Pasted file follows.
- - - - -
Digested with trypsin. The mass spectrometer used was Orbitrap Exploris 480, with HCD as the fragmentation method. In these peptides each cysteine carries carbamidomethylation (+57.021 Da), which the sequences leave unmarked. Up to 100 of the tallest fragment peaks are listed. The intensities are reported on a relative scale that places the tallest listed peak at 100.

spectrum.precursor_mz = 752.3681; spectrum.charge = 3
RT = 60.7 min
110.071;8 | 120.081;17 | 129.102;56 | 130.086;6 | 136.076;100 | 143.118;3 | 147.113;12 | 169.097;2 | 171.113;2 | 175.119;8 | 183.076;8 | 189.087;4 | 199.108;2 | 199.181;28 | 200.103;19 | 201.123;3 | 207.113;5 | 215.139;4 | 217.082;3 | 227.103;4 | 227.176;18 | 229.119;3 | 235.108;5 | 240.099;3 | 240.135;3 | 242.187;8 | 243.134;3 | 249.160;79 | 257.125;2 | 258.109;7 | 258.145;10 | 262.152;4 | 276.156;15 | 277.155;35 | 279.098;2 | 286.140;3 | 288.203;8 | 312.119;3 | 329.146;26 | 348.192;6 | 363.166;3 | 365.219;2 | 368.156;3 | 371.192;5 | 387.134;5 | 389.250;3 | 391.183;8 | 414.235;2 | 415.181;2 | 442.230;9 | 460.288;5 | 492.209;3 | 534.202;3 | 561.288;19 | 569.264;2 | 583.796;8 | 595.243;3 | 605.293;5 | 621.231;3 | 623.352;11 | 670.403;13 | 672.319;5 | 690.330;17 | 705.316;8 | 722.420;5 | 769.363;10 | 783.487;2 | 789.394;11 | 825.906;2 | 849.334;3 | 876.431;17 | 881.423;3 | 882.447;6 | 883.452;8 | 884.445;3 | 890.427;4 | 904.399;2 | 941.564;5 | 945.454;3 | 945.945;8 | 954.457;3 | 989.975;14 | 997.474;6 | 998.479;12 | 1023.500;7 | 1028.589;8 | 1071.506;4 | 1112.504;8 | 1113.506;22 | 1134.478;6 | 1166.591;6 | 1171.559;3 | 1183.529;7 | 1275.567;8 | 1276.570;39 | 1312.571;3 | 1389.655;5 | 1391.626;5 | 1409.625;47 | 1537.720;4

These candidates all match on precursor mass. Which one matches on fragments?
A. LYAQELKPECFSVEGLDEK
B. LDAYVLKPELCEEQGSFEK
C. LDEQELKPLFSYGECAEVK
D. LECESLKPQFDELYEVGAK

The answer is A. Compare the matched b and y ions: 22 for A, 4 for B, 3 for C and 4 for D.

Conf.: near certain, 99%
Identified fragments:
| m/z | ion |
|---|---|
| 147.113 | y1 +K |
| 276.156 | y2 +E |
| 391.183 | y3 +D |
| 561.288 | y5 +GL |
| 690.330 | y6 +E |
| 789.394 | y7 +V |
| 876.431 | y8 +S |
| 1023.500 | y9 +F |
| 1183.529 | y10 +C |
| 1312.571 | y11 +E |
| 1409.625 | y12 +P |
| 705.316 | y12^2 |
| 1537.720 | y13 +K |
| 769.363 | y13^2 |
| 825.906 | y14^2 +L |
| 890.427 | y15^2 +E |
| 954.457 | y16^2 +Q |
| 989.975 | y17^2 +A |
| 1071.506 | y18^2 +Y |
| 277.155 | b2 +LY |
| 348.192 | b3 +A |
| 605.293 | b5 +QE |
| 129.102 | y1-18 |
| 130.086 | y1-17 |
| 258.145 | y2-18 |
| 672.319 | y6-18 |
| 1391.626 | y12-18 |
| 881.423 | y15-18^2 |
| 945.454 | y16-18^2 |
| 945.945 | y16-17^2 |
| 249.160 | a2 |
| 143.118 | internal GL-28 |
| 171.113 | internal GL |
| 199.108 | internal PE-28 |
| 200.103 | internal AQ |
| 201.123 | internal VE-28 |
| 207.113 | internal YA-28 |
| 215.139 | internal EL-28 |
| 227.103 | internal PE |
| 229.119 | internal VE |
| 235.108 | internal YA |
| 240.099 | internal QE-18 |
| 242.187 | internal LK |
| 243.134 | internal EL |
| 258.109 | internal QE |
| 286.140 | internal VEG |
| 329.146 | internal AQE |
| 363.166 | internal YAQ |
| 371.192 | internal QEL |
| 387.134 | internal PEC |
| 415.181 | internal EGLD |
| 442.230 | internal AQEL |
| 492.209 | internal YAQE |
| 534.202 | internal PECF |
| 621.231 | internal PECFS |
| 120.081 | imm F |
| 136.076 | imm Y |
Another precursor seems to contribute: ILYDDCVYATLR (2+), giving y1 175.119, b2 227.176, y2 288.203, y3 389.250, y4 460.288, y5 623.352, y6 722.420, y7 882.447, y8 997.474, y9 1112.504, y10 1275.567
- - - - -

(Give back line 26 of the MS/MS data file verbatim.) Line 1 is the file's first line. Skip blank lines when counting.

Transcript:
| 705.316 | y12^2 |